Once the enormity of the scheme was exposed, Stefánsson had to come to terms with his actions at Samherji. “It was a process to understand what I had been part of and what I helped create.”
Challenging the whistle-blower
After the Fishrot Files were leaked, Samherji issued a statement accusing Stefánsson of being the mastermind and sole perpetrator, in response to his allegations that Samherji’s CEO and biggest shareholder, Thorsteinn Már Baldvinsson, was aware of and authorised the bribe payments. But Stefánsson says the Fishrot Files tell the true story and in any case, the corruption and white-collar crimes continued after he left in mid-2016 .
“There is quite a good trail of documents to show who was involved and there are e-mails from some of the financial people explaining what we should do to avoid taxes. These documents were published on WikiLeaks.”
Samherji has continued to deny liability in a handful of statements refuting various claims in the media, and to challenge Stefánsson’s allegations. The whistle-blower is conducting a targeted campaign against Samherji, according to co-CEO Bjorgolfur Johannsson.
However, the Al Jazeera investigation of the Fishrot Files found that the company “conducted their operations in Namibia with full knowledge of the prevailing corruption”. And memos written in Icelandic for Samherji’s senior management attest to the powerful role played by the so-called strategic group of Namibian officials.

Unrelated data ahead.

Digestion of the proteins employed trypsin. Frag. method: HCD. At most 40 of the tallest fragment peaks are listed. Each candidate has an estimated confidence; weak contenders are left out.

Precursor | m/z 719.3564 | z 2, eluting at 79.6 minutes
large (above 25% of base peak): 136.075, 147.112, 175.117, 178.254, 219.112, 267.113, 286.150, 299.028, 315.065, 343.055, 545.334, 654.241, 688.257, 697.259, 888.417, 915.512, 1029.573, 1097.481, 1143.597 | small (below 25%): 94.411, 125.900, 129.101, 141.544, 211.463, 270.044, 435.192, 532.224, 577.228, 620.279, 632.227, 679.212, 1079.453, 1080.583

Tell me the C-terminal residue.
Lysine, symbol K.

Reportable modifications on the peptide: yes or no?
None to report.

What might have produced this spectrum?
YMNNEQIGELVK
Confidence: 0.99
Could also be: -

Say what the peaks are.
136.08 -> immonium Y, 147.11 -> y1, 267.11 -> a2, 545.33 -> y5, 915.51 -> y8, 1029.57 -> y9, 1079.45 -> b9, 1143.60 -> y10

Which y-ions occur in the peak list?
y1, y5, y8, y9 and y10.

Samherji has conducted its own internal investigation, in which, it said, Stefánsson declined to participate. The company currently has the final report but has not made it public. Baldvinsson stepped aside for the duration of the investigation and has now returned as co-CEO alongside Johannsson, who was the interim CEO.
Stefánsson defends himself by saying that he was only a small cog in a big international money laundering machine. “I was only responsible for the company that paid a small portion of the bribes, because I had no control over Cyprus and other branches. I just did what was asked of me. After a while you just get used to the environment.”
For the bigger context, don’t miss part two of our mini Fishrot series, in which Stefánsson lays out the intricate mechanisms by which Samherji almost got away with it.